All the candidates would do the party a favour if they gave the viewing audience images of a coast-to-coast-to-coast race. They seldom did. Tom Mulcair mentioned having met with Chiefs in Thunder Bay. Niki Ashton mentioned being in Quebec yesterday talking about supply management, and speaking to a hard-working woman in Regina. We needed a lot more of that.

Overall winner: Tom Mulcair. Perfect performance. Made himself warm and optimistic, as I expected he would.

First runner-up: Brian Topp. He not only stressed equality, he kept making the point that we have to show how we'll pay for our programs. Also, I look forward to reading more from him on his new points: environmental retrofit for homes and industries, and supporting credit unions for rural economic development (how?)

Niki Ashton won and lost. She surprised many with her persuasive and competent presentations. But she kept far too much to platitudes, and totally overused the phrase "New Politics."

Gaian

Wilf Day wrote:

Having now watched both debates again on CPAC, here's my assessment:

All the candidates would do the party a favour if they gave the viewing audience images of a coast-to-coast-to-coast race. They seldom did. Tom Mulcair mentioned having met with Chiefs in Thunder Bay. Niki Ashton mentioned being in Quebec yesterday talking about supply management, and speaking to a hard-working woman in Regina. We needed a lot more of that.

Overall winner: Tom Mulcair. Perfect performance. Made himself warm and optimistic, as I expected he would.

First runner-up: Brian Topp. He kept making the point that we have to show how we'll pay for it. Also, I look forward to reading more from him on his new points: environmental retrofit for homes and industries, and supporting credit unions for rural economic development (how?)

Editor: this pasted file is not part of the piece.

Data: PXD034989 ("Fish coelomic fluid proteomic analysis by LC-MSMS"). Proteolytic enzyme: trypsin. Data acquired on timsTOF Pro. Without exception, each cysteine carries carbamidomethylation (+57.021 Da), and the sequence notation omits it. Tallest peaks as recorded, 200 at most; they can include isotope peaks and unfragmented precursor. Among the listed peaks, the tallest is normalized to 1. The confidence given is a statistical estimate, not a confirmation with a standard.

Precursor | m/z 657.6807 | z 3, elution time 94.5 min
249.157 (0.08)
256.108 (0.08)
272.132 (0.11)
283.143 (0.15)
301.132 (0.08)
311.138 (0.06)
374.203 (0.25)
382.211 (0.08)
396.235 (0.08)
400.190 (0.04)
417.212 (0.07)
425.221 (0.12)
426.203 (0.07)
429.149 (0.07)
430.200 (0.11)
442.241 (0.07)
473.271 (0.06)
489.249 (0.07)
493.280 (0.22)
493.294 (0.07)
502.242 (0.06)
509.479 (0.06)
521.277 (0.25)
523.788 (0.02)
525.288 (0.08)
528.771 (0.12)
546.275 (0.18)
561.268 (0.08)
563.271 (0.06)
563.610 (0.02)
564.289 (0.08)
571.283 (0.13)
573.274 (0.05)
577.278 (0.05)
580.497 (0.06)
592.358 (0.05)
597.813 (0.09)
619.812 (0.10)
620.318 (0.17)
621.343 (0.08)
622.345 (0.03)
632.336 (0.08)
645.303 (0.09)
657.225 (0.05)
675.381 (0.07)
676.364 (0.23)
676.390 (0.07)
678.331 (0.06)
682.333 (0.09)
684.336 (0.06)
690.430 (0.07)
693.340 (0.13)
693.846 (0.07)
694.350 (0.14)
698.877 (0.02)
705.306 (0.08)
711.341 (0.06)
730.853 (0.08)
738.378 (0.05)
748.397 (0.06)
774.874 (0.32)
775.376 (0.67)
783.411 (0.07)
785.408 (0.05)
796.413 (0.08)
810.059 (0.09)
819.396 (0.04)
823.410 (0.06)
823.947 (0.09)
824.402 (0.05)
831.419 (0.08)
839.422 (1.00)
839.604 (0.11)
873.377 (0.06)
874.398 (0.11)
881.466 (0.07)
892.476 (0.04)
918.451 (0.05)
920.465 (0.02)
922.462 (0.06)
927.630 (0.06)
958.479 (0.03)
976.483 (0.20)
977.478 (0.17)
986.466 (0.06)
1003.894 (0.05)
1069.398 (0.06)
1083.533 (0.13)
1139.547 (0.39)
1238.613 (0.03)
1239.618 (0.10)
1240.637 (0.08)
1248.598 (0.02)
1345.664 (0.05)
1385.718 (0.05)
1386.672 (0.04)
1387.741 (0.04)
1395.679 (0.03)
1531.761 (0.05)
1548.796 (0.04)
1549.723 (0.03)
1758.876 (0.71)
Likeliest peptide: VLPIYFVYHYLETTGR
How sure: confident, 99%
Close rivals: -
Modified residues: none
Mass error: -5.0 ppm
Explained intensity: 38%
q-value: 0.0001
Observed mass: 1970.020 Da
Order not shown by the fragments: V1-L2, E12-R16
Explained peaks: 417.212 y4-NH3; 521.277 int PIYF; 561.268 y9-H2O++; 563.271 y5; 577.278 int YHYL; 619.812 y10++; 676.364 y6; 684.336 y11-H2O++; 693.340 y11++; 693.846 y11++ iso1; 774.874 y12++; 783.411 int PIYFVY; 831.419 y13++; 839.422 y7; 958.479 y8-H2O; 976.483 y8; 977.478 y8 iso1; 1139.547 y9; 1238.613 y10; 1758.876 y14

Niki Ashton won and lost. She surprised many with her persuasive and competent presentations. But she kept far too much to platitudes, and totally overused the phrase “New Politics.

I agree with you on the outcome, Wilf. But don't you think that with 9 candidates it winds up being a ridiculous format? You mention absence of specific content. How could there be with such a fast-paced format, seemingly fashioned after the sound bite formula where seconds are vital. The comments in this thread reflect the absence of ideas emanating from the non-debate.

And hopefully there will not be a nose-picking crowd as background next time out.

Hunky_Monkey

Aristotleded24 wrote:

Hunky_Monkey wrote:
Davies stepped out of line in her comments with regard to party policy especially since she holds the position of deputy leader. And that's essentially what Mulcair, the other deputy leader, said. That it became some "vicious attack" is laughable.

So are you saying it's okay for caucus colleagues to attack each other in public?

He's the deputy leader. He explained her comments weren't party policy and as the other deputy leader, she should know better than to "freelance". Not sure that raises to the level of attack.